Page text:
Rick Olson stood with his son Patrick on a hill overlooking a panoramic view of downtown Pittsburgh with its three rivers and tall buildings. As they gazed over the railing on the Mt. Washington observation deck, a favorite place of Julie and I’s, young Patrick pointed to the barges floating up and down the three rivers, the yellow bridges and a host of other scenes there laid out in front of them, all the while asking questions— “What kind of boat is that? How do they get the coal out of the railcars and into the barges? Which river goes south to north? Is it that one or that one?”
Rick had been living in Pittsburgh for 22 years and had never paid attention enough to answer these questions, which meant Rick could only say, “Hmmmm. That’s a good question.” Then Patrick asked his dad to point out the building where he had been working every day for five years as a corporate lawyer who worked on merges and acquisitions. Finally able to answer one of his son’s questions, Rick pointed out the downtown tower where he was known as “The Mechanic” for his ability to close the deal. But when Patrick asked his next question, “What’s the building next to it?” Rick was once again stumped, even though he had walked past that building every day for five years. He wondered, “how could I not know?”
When they returned home, Rick made his son dinner, played with him, read him a story, put him in bed and kissed him goodnight. But when Rick was done putting his son to bed, and plopped down on the couch, he had an epiphany. One thought kept gnawing at him: “I’ve been here 22 years and never noticed all those things. What else have I been missing?”
Rick realized he was unhappy as a corporate lawyer. He had been passed over for partner and wasn’t making much money. His whole life was scheduled around work, and it began to overwhelm him. He remembered the time his wife—now his ex-wife—was scheduled for gallbladder surgery and on the way to the hospital one of the partners strongly suggested he make calls to clients while in the waiting room. Or the time that his son Patrick had to sit in his office, alone, for an entire evening, while he met with clients. He was multi-tasking his life and still not making it.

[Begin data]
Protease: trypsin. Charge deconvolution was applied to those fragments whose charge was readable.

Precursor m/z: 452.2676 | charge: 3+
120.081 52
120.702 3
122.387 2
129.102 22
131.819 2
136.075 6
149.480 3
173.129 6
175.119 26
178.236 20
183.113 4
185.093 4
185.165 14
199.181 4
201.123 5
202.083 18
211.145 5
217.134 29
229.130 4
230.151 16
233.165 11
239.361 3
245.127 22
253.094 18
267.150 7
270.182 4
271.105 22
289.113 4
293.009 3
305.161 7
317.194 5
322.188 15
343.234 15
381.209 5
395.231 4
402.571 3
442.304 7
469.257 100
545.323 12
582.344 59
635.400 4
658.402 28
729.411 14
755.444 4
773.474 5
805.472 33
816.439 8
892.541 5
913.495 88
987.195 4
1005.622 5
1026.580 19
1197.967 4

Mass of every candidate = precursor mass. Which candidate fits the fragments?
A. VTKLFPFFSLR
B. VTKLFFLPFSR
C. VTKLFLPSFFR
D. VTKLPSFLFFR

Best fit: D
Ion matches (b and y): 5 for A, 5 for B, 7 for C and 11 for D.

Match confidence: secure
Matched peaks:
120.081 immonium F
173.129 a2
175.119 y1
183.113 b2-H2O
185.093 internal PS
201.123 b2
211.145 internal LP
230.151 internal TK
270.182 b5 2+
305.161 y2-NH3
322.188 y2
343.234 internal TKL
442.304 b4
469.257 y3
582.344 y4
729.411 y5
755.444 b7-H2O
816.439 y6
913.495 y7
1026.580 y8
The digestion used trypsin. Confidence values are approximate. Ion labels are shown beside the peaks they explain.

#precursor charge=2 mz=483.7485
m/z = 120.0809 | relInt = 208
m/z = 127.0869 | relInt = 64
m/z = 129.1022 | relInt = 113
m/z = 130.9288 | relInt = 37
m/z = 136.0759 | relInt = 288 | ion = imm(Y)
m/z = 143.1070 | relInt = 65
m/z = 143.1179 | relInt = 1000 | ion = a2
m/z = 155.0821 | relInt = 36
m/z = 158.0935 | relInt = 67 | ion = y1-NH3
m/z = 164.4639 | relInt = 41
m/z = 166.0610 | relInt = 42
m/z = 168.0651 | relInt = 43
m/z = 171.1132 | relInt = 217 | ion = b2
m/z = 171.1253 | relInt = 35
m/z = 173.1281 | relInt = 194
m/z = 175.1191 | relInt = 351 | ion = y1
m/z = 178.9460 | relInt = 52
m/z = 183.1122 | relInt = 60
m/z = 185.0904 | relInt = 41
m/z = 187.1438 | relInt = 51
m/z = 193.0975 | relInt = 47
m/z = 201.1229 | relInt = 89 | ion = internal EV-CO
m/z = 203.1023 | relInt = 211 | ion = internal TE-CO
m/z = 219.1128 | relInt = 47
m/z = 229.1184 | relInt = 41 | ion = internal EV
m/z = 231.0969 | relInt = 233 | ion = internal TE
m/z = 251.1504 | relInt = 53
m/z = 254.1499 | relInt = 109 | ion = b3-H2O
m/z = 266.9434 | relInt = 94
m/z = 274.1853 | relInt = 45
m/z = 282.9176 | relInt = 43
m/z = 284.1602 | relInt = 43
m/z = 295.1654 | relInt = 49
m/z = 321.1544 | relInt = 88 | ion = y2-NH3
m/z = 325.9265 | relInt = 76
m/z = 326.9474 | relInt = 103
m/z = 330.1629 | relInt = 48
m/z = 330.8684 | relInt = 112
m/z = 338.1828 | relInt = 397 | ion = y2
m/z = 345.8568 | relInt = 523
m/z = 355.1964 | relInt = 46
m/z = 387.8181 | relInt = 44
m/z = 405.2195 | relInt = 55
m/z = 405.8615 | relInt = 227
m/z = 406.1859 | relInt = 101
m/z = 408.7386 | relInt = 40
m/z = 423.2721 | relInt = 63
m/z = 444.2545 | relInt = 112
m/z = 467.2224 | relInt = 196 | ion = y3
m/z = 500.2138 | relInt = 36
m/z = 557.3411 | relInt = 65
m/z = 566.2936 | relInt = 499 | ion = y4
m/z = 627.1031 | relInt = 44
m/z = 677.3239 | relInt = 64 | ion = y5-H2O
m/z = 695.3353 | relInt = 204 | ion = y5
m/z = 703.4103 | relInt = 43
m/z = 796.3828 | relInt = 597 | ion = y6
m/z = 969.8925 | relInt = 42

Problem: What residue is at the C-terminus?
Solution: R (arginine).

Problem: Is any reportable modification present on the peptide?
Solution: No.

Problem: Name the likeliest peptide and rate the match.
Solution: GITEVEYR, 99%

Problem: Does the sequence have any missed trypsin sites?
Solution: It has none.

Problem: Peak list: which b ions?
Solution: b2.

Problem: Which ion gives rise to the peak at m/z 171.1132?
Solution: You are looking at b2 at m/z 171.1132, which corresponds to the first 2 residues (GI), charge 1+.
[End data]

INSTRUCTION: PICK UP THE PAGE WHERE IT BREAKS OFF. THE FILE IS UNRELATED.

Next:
The epiphany moment concluded when Rick realized it was time for a change, but even with that realization, Rick admits he was only 80 percent sure he wanted to quit, and he needed to find the other 20 percent to be sure. That 20 percent came in the form of a serious leg injury he sustained playing recreational hockey.
When Rick woke up in the hospital and was told by the doctor that his foot and leg were broken in at least 11 places, Rick’s response was to laugh, saying, “You just unlocked the gate. This is my chance to walk away.” To which the doctor replied, “You won’t be walking anywhere for quite a while.” “Oh, but I will be.” said Rick. And in the midst of his 10-month rehabilitation, Rick found the courage to move on with his life. For 20 years he had said that when work got frustrating he would “rather drive a truck.”
So that’s what he did. Rick now drives an over-the-road tanker truck, working 10 days on the road and then getting at least four uninterrupted days to spend with Patrick. “I needed to do something different,” he explains. “But I didn’t anticipate that I’d fall in love with the job.”
Rick is just one of the people profiled in Po Bronson’s book “What Should I Do With My Life? The People Who Answered the Ultimate Question” a book that explores a question asked by millions across generations, including Micah and those he spoke to on behalf of God.
“What Should I Do With My Life?” It was in the asking of himself this question that Bronson decided to write his book and address the question that nearly all of us wrestle with at some point in our lives, if not at multiple points in our lives. But rather than write another “how-to” book or a thesis on finding your purpose, Bronson simply spent time with people, listening to their stories, watching their transformation, seeing them “facing up to their own identity and filtering out the chatter that tells us to be someone we’re not.”
It’s not a philosophical book. Instead, it’s a look at the “hard-earned record of those who actually took action, changed their lives, and enjoyed or suffered the consequences.” Bronson gathers together stories of transformation from pointlessness to purpose, from success to significance, including:
A mother torn between an Olympic career and her adolescent daughter.
The Cuban immigrant who overcame the strong disapproval of her parents and quit her lucrative career to go into social work.
The OB/GYN physician who walked away from her lifelong “destiny” of being a doctor and was trying to make sense of it all.
A high-powered IT saleswoman who gave up the certainty of salary to be a massage therapist because she missed a close connection with people.